It was one of the last homes I called on before the election. I had dragged my ass to a little town on the western shore of Death Valley. After some dozen mostly ambivalent encounters with the locals night started to fall and the dry air to cool at last. I figured I’d knock on one more door and pack it in. I was in high gear by then, wanted to finish on a good note though there was no indication the next place would yield a result better than the last. There was a little low-slung house outside town, about a half-mile down the highway—already I’d exhausted the low-hanging fruit—and I set out in its direction thinking I would make it back to town before dark, no problem.
The little house was set back perhaps a football field’s length from the asphalt. I started toward it between the shallow ruts comprising its drive sending the odd pebble skittering into the scrub as I walked and humming to myself. Approaching the place I noticed it was in some disrepair. The roof sagged slightly and there were planks stove through on the porch. There was an outhouse to one side but otherwise nothing else on the property apart from the spare vegetation. I heard nothing but my own trudging footsteps as I approached.
I thudded up the steps and knocked. After a moment the door shuddered and opened on a very small old woman in a black shawl and everything beneath it black down to the slippers. Her searching eyes the blacker against that attire. A cat wound itself around her shin. I grasped my clipboard between my hands.
“Good afternoon, ma’am” I said. “My name is Jeanne Pfeiffer. I’m here on behalf of the Robert F. Kennedy campaign.”
The woman looked up at me, shifted her weight. I repeated the introduction in Spanish.
She smiled. “Pase,” she said. “Pase.”
I stepped inside. A combined living and dining area, in the back a kitchen opposite what I presumed was the sole bedroom. Dust in the corners, holdouts against the best efforts of the elderly. A striped rug on the floor, battered furniture. Two dim lamps at either extreme of this front room. Opposite the entrance, at the end of a short hall, a door leading out the back of the house, its screen admitting the paling light.
The woman was already in the kitchen preparing coffee and heating what would comprise a modest supper. I dragged a chair from its place at the table and sat facing her. The cat found its way to me and arched itself against my leg.
“Muy amable,” I said.
The woman continued about her work. I asked her name and she told me. I asked her if she spoke any English but she interrupted in Spanish telling me to be careful because the coffee was hot as she brought it over in a clay mug and set it down on the table before me. Then she sat down across from me and looked at me the way you returned to a crossword puzzle having put it down to complete some errand of fifteen minutes.
I thought it couldn’t hurt to refresh her as to my purpose and after a sip of the coffee, surprisingly robust, I told her again in Spanish that I was here with the Kennedy campaign. She asked if he was some relative of the one they killed. Yes, his brother. I told her it was Bobby’s wish to honor the memory of his late sibling but that this younger Kennedy had plenty of ideas of his own worth fighting for. He is very noble, no? the woman said. Yes, I said. He wants to end the war, I continued, unsure if she would know to which I was referring. He wants to make sure minorities get their due. He sees all the poverty in the country and wants to do something to fix the system. I tried to speak plainly, at least in these opening stages. I asked her if she was registered to vote but she had gotten up to check on the food.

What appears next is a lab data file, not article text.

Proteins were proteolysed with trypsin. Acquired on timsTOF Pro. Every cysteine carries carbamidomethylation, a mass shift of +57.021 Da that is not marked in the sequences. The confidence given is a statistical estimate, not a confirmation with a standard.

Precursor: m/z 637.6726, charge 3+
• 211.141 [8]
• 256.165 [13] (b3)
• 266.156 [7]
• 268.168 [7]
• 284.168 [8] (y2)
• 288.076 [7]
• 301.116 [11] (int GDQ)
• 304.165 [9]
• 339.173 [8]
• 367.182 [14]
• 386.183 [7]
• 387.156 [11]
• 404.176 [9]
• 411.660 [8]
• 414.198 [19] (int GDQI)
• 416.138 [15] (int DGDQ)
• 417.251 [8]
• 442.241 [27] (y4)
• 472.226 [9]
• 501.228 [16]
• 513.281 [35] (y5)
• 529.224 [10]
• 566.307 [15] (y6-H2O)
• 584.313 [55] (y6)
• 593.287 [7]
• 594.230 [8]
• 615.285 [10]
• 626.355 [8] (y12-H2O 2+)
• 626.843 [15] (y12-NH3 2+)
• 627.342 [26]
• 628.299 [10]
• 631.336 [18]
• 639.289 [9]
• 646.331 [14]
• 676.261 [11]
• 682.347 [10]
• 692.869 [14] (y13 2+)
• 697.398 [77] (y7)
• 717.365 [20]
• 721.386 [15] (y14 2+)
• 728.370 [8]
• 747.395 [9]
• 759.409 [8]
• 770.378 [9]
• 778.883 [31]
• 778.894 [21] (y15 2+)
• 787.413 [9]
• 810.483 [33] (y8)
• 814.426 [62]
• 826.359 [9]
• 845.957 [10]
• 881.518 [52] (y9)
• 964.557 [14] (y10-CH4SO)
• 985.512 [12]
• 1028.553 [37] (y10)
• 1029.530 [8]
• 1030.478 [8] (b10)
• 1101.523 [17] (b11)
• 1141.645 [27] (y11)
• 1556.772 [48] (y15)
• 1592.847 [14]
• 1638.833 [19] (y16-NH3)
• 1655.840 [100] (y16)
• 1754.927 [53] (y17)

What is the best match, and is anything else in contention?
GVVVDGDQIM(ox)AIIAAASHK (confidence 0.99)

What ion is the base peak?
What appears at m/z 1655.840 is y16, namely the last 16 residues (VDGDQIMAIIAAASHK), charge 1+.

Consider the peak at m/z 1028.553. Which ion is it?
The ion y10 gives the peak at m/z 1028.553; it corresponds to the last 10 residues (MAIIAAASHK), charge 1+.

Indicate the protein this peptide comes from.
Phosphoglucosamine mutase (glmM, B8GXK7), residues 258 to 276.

I saw no point in shouting at her across the room, so I sipped my coffee and stroked the cat’s whiskery cheek with the tips of my fingers. The woman came back with a bowl of hardboiled eggs and tortillas and in the other hand a bowl of frijoles. The bowl of eggs and tortillas was set atop a plate which she set down and after removing the bowl pushed the plate before me. Looking at the food I realized I was extremely hungry.
I thanked her again and reached for an egg which I set on my plate and which would require peeling but not before I scooped myself some beans, dipped a tortilla into them and took a generous bite.
I asked her if she lived alone and she said yes, that her husband had died a long time ago along with her son and that her daughter had moved to Fresno and she only seldom heard from her. I slowed my chewing, said I was sorry to hear about that. I resumed eating with greater solemnity and was thinking of a way to broach the purpose of my visit again when the woman did so herself.
The Kennedy boy was a good one, she said. Surely they would kill him.
I slowed again in my chewing and repeated the last part of what she had said to make sure I understood. She repeated her claim, asked how could it be otherwise. I asked why she was so confident. It was after all a horrible thing to imagine. Yes, yes, she said, casting her eyes down and nodding. How can you be so sure then, I asked. Nothing to do, she said. Nothing to do. She asked if I knew much about her godforsaken country. I told her some but she proceeded as if I had confessed to utter ignorance.